Bank Research Consensus Weekly 10-05-09

Published October 5th, 2009 - 07:10 GMT

While financial markets keep feasting on the global liquidity glut, there is a subtle but undeniable shift underway in the central bank community towards eyeing not only the end of easing, but the beginning of tightening. To be sure, our central bank watchers expect the Fed, the ECB and the Bank of England to start nudging rates higher only from around the middle of next year, and the Bank of Japan to even ease policy further.

Joachim Fels, Global Economics Team, Morgan Stanley



Weekly Bank Research Center 10-05-09




 

 

As the Policy Cycle Turns..

 

Joachim Fels, Global Economics Team, Morgan Stanley

While financial markets keep feasting on the global liquidity glut, there is a subtle but undeniable shift underway in the central bank community towards eyeing not only the end of easing, but the beginning of tightening. To be sure, our central bank watchers expect the Fed, the ECB and the Bank of England to start nudging rates higher only from around the middle of next year, and the Bank of Japan to even ease policy further. However, several other G10 and emerging market central banks look set to tighten policy over the next 3-6 months, and it appears likely that the rhetoric from those who will remain on hold over that period becomes gradually more hawkish (less dovish). This combination of action by some and talk by others may well challenge the prevailing post-Jackson Hole and post-G20 consensus that rates in the major economies will remain low for longer.

 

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Euro Weakens - Relative Rates Again Important

Kasper Kirkegaard, Chief Economist, Danske Bank

A relatively volatile week on the FX market saw major fluctuations in most of the main crosses. Implied volatility on short options (a measure of the scale of expected fluctuations) is generally trading higher, and has risen on the yen and New Zealand dollar in particular. The euro also had a tough week, weakening against all G10 currencies, but the Swedish krona and the Swiss franc – helped by possible intervention by the SNB (see Switzerland). The euro fared particularly badly against the dollar currencies – EUR/USD has fallen from 1.48 to test 1.45 – but also the Asian currencies appreciated, with the South Korean won and the Philippine pesos considerably higher. Finally, note the turnaround in the rouble, which ended September almost 4% stronger against the euro.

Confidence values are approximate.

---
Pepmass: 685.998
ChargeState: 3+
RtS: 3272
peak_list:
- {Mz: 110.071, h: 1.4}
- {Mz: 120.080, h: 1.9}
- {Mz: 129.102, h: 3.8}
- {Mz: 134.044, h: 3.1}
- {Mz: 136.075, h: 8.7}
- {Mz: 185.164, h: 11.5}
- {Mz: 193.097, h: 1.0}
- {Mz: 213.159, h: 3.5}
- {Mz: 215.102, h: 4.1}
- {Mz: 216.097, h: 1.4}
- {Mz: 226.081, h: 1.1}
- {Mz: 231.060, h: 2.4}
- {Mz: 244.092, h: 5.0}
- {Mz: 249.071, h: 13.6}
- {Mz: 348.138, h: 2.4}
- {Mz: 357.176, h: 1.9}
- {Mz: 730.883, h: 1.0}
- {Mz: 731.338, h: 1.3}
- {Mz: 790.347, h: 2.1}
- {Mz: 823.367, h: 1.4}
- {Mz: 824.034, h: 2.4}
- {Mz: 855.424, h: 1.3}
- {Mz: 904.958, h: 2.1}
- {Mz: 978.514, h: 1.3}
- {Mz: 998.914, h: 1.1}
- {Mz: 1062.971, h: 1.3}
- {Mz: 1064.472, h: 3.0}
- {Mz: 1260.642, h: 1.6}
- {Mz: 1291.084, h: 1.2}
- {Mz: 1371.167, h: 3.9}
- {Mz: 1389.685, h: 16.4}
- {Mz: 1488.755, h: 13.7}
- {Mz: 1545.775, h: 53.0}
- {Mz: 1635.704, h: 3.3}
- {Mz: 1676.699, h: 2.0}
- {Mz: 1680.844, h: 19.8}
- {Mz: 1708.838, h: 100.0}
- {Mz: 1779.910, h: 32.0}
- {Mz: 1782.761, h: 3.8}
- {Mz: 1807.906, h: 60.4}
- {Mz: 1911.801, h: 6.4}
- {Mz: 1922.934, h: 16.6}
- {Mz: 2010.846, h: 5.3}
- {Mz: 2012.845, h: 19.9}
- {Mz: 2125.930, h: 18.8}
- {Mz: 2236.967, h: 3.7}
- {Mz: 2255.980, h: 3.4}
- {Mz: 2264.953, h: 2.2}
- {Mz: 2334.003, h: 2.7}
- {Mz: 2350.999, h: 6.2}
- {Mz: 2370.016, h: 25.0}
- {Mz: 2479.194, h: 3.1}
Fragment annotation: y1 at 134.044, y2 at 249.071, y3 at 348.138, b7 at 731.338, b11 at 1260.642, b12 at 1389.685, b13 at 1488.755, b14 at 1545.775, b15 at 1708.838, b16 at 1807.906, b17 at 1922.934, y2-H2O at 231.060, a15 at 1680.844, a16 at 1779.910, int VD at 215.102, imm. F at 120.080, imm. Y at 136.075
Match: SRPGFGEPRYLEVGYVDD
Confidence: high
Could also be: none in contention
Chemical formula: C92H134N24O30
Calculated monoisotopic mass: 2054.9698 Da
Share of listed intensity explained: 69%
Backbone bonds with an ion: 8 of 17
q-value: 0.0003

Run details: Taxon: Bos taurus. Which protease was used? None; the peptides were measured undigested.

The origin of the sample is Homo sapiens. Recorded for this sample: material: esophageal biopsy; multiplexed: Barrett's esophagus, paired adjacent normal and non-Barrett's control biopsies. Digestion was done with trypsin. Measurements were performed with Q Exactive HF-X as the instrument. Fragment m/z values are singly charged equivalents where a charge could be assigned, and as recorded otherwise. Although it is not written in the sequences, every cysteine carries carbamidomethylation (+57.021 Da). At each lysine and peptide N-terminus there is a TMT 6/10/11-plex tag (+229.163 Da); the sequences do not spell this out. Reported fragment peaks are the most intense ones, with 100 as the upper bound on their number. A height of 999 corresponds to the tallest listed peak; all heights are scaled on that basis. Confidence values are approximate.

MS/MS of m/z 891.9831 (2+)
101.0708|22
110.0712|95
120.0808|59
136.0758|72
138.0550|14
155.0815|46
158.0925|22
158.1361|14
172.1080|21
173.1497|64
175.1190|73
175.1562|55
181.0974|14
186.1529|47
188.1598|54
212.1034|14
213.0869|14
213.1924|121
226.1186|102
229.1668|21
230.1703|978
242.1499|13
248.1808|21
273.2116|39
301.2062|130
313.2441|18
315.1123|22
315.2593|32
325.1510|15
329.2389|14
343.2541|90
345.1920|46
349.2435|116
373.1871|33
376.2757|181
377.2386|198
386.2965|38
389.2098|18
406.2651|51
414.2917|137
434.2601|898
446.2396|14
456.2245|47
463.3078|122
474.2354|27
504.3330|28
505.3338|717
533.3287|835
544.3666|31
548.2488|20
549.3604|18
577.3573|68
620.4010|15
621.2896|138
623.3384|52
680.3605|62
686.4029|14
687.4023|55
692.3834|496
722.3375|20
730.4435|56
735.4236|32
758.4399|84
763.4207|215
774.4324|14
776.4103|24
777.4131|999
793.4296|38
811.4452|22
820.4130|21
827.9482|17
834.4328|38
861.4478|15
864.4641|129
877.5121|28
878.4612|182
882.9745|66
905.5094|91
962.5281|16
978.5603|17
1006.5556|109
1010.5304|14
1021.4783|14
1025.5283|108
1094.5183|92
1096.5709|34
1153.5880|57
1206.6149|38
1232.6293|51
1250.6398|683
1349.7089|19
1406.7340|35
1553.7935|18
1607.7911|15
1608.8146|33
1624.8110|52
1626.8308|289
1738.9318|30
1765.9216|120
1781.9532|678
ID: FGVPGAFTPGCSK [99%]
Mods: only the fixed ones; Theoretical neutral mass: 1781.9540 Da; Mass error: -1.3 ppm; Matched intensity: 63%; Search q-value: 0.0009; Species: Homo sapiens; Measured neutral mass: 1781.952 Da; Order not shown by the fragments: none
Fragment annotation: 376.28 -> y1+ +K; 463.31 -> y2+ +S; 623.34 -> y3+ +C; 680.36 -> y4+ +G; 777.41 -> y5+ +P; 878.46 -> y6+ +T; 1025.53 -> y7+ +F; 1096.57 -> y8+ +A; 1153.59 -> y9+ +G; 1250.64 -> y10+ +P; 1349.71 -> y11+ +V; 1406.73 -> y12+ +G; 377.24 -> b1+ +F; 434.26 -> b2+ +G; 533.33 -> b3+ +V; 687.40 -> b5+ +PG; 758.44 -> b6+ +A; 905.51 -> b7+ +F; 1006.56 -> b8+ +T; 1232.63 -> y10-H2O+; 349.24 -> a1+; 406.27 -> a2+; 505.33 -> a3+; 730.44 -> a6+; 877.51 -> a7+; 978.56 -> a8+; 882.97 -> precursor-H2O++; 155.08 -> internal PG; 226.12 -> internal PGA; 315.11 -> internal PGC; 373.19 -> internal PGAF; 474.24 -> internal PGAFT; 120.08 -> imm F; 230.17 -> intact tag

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Economic Recovery Accompanies Credit Improvements

 

 

John E. Silvia, Ph.D. Chief Economist, Wachovia

 

As we enter the second quarter of the economic expansion, the recovery will be accompanied by continued increases in issuance and decreases in credit spreads as they both reflect the improvement in corporate profits. Investment grade corporate spreads have now returned to pre-crisis levels. Since May, interest spreads on both high grade and high yield bonds have declined while issuance has improved. Historically, a decline in interest rate spreads has been a leading indicator of an economic recovery and this pattern has reasserted itself. Even AAA CMBS spreads have declined in recent months as the Fed’s TALF program has taken hold for high-quality, asset-backed securities.

 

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Canada - Reflecting as Autumn Winds Blow

 

Diana Petramala, Chief Economist, TD Bank Financial Group

With Canada’s economy having turned the corner in June, markets are stuggling to assess how recovery will unfold and how monetary stimulus will be unwound. Our view is that the recovery will be sluggish compared to the 1983 rebound and only modestly better than that following the 1990s recession. We project growth of 2.6% to emerge in Q3/2009 and a pace of 2.4% to be sustained during 2010. Although potential growth has slowed, the forecast pace of real growth implies Canada’s “output gap” (i.e. excess capacity) will narrow rather slowly, only closing by late 2012.

 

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Is The Fall in Sterling Good or Bad News?

 

Trevor Williams, Chief Economist at Lloyds TSB Financial Markets

Judging by the fevered headlines surrounding the fall in the UK’s exchange rate over the past couple of weeks, one might imagine that sterling was on the verge of a currency crisis. We argue that it is not. We examine the reasons for the recent decline in the UK currency and assess its prospects going forward. Our conclusion is that, far from being a cause for concern, the depreciation is not only desirable, but essential if the UK is to undergo a successful rebalancing away from domestic demand towards net exports over the coming years. Indeed, judging by the comments made by Bank of England Governor Mervyn King last week, and a recent article published in its latest Quarterly Bulletin, this view appears to be shared by the Bank of England.

 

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Compiled By: David Song, Currency Analyst and Michael Wright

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